For more on hemp’s first year, keep an eye out for the upcoming print issue of HEMP, on shelves nationwide soon. The issue will contain features from A.J. Herrington, Kit O’Connell, and Joel Hathaway on what the first year of hemp meant for entrepreneurs, consumers, and farmers. Quotes from those articles are previewed here.
On the cold afternoon of December 20, 2018, with nary a mention of the cannabis sativa plant, President Donald Trump signed the 2018 Farm Bill into law. Tucked inside the 807-page spending bill was a crucial amendment that legalized hemp for commercial production in the United States for the first time since World War II.
Exactly one year later, how is the hemp industry faring? It depends on who you ask.
“A lot of people didn’t read the fine print in the legislation,” says Geoff Whaling, chairman of the National Hemp Association.
The fine print in the 2018 Farm Bill included the fact that there was no equity program for the hemp industry. It also included a stipulation that the Food & Drug Administration was going to set the parameters around CBD — and the agency gave little indication it was going to move swiftly to approve widespread applications of the popular cannabinoid. This left the hemp-derived CBD industry in legal limbo for the entirety of hemp’s first legal year. In 2019, the FDA underwent leadership change, resisted calls from Congress to make a determination on CBD, sent out warning letters to CBD companies making health claims, and suggested they’d need more time and money to create CBD regulations.
“I think the numbers we were hearing from the FDA were that it could take between $16 and $20 million dollars to create a regulatory framework,” says Joy Beckerman, president of the Hemp Industries Association and a regulatory officer and industry liaison for Elixinol, a CBD supplement brand.
“There are excellent players putting out high-quality, efficacious [CBD] products in food and beverages, so I don’t want to see those go away,” she says, “but the FDA is skeptical.”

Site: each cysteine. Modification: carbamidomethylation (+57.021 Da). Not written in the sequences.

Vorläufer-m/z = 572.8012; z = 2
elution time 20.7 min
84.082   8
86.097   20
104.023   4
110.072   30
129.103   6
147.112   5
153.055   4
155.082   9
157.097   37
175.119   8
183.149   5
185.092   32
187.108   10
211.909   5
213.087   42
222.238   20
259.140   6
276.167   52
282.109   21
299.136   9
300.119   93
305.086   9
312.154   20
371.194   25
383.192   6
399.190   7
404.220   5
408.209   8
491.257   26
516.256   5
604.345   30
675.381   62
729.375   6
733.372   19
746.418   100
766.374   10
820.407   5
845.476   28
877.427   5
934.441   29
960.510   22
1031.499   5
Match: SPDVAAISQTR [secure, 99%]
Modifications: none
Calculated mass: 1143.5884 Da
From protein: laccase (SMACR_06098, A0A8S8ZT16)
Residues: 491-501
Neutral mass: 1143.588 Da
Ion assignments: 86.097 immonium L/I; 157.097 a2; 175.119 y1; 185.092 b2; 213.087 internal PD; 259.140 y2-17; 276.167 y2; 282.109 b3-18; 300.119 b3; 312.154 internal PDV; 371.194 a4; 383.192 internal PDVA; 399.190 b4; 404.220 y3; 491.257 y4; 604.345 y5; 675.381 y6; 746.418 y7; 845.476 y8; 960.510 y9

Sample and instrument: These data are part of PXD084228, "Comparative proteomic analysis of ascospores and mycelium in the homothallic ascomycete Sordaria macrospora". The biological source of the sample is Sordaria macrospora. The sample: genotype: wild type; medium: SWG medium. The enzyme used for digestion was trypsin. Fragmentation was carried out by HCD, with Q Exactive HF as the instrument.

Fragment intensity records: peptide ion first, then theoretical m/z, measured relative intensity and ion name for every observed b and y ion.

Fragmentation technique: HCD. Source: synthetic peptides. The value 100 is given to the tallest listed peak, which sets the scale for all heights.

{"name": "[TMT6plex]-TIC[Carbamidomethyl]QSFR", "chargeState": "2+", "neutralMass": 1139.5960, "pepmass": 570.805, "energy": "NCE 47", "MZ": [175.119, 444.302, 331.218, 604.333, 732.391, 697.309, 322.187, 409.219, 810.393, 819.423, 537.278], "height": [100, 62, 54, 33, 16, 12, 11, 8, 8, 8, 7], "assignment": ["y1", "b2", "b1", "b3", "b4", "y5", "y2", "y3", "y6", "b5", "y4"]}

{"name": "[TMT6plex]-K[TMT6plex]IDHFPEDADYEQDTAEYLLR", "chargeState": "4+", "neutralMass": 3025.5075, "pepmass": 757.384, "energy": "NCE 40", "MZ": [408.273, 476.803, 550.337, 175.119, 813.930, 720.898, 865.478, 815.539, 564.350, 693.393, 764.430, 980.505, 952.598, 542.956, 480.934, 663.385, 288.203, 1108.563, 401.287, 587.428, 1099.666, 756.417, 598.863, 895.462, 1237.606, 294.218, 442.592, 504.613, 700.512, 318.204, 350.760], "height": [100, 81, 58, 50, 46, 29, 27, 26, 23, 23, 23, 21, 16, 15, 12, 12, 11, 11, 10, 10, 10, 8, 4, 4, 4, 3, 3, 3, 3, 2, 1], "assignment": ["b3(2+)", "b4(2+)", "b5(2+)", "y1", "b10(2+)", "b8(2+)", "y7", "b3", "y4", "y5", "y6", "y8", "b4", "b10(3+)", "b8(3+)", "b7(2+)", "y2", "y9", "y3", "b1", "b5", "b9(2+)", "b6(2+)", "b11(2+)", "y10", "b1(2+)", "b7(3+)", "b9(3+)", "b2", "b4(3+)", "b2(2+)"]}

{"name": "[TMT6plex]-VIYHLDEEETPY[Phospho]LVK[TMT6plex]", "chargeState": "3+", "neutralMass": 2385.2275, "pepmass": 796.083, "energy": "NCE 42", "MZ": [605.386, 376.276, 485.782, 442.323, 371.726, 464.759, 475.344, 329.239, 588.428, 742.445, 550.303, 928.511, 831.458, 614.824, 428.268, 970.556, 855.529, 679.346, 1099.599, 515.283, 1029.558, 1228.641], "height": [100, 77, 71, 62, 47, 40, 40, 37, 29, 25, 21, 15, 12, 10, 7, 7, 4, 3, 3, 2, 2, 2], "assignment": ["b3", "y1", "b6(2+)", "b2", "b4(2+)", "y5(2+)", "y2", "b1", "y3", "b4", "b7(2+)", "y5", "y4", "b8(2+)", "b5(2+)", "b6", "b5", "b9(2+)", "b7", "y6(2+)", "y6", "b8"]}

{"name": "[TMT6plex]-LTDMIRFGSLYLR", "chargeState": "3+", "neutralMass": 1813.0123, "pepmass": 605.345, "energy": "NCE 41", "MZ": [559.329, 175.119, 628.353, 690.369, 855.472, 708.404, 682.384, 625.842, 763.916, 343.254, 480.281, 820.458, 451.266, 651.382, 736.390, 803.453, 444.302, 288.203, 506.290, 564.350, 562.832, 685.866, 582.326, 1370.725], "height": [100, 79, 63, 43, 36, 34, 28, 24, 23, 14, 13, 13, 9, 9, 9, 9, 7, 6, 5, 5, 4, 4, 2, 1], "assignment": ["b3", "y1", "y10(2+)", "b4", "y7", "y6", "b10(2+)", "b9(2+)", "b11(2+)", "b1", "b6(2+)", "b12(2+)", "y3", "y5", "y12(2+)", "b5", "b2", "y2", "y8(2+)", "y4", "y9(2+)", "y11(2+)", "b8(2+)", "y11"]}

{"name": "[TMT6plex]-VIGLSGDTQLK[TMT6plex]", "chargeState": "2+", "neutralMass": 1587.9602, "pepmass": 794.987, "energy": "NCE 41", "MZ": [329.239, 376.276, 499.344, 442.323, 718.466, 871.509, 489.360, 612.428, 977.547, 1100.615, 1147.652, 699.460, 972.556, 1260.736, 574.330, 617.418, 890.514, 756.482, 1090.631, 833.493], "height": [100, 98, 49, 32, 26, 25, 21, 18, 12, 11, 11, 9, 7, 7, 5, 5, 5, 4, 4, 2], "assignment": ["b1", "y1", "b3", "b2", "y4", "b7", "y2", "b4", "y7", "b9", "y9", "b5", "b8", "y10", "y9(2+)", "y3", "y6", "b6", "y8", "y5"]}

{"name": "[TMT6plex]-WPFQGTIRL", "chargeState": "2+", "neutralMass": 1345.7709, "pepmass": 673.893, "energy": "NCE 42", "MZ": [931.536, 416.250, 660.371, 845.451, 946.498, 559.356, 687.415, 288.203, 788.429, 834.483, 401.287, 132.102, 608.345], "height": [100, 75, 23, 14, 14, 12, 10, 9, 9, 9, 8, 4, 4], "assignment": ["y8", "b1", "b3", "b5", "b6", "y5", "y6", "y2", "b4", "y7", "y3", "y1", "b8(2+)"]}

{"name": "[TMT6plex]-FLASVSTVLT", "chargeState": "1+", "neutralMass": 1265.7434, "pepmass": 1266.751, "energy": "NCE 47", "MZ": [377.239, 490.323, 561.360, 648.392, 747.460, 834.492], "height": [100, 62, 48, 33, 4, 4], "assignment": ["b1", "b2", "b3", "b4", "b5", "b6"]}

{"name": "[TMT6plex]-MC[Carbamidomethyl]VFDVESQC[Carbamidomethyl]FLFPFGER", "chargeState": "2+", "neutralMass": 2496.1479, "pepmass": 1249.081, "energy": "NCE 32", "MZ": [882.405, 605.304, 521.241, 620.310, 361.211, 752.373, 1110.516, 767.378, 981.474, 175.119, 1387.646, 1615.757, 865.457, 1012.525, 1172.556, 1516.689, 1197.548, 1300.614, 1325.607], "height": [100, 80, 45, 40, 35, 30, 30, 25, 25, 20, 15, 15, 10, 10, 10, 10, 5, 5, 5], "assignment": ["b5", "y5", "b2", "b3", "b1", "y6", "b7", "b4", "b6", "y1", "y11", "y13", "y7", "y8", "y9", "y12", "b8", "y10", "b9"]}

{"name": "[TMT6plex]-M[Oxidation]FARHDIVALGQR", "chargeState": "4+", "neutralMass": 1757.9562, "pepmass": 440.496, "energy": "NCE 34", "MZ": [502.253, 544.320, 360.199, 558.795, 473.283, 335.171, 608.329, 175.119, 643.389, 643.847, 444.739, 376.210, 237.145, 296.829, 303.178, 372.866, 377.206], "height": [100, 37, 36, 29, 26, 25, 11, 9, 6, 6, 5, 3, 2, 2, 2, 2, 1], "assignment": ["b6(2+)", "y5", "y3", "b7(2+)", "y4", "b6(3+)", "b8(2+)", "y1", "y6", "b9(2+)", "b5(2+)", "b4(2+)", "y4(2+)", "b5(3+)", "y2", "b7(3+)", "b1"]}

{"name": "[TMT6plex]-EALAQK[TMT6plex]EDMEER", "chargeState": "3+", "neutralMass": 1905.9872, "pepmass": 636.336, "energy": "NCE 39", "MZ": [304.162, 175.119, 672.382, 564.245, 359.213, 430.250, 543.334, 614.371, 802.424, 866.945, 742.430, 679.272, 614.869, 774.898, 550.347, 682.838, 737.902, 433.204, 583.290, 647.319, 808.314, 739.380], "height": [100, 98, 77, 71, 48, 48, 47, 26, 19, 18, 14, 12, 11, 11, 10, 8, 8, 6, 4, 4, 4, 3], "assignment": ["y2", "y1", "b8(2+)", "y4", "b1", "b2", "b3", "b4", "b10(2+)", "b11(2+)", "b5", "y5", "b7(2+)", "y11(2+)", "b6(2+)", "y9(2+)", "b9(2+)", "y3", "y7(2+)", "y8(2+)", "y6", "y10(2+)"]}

Despite the regulatory struggles, CBD continued its reign in 2019.
If you weren’t working in the hemp industry and you were simply a casual consumer of CBD this year, you might not have noticed anything. Despite the regulatory struggles, CBD continued its reign in 2019. Hemp Industry Daily estimated that hemp-derived CBD sales in 2019 surpassed $1 billion. An August poll from Gallup estimated that 14% of Americans had used CBD-infused products. And anecdotally, CBD was everywhere.
On the farming side, the U.S. Department of Agriculture did a job than the FDA, releasing draft hemp farming guidelines in October.
Before the USDA released its rules, farmers in many states were able to start farming in the spring of 2019 under state laws and the 2014 Farm Bill’s hemp pilot program. And farm hemp they did!
According to Vote Hemp’s 2019 U.S. Hemp Grower License Report, the number of acres licensed to be planted with hemp in the U.S. rose to 511,442 in 2019, more than quadrupling the number of acres licensed in 2018. While Vote Hemp estimates that less than a quarter of those acres will eventually be planted and harvested, it’s clear that hemp cultivation boomed in 2019.
“Last year, we had about 500 growing licenses nationally,” says Eric Steenstra, president of Vote Hemp. “This year, we had over 17,000. A lot of people are growing for the first time this year. There are farmers joining us, obviously, but there are a ton of people getting into this that aren’t even farmers, and there’s a huge learning curve to grow hemp.”
“There are a ton of people getting into this that aren’t even farmers, and there’s a huge learning curve to grow hemp.” — Eric Steenstra
However, many of those farmers were looking to make a quick buck when they decided to grow hemp, and those dreams might not have panned out.
“From the farms we’re seeing, we’re seeing a substantial amount that are getting ready to harvest, and they don’t have the product sold, and they don’t have a plan for it after harvest,” says Matt Evans, co-president at Colorado’s Paragon Processing.
When it came to funding these farming efforts and other hemp businesses, traditional investment channels were mostly closed in hemp’s first year, given that large banks were still worried about running afoul of anti-cannabis, prohibitionist statutes.
Where traditional funding sources such as large banks and government lending organizations came up short, private investors and innovative firms stepped in throughout 2019.
“There’s still some road to travel on the finance side [of hemp],” notes Austin Maness, the chief operating officer of agricultural investment firm Harvest Returns. “There are still some financial institutions that are not quite on board.”
On December 3, the hemp industry got a big break, when federal regulators made an announcement clarifying that banks did not have to treat hemp-related customers with any additional suspicion. It was a big sign that the hemp industry is on the path to maturation, and that 2020 could be a watershed year for the plant.
As Beckerman says, “May the producers of products that are grown with the best possible practices, in the best possible soil, prevail.”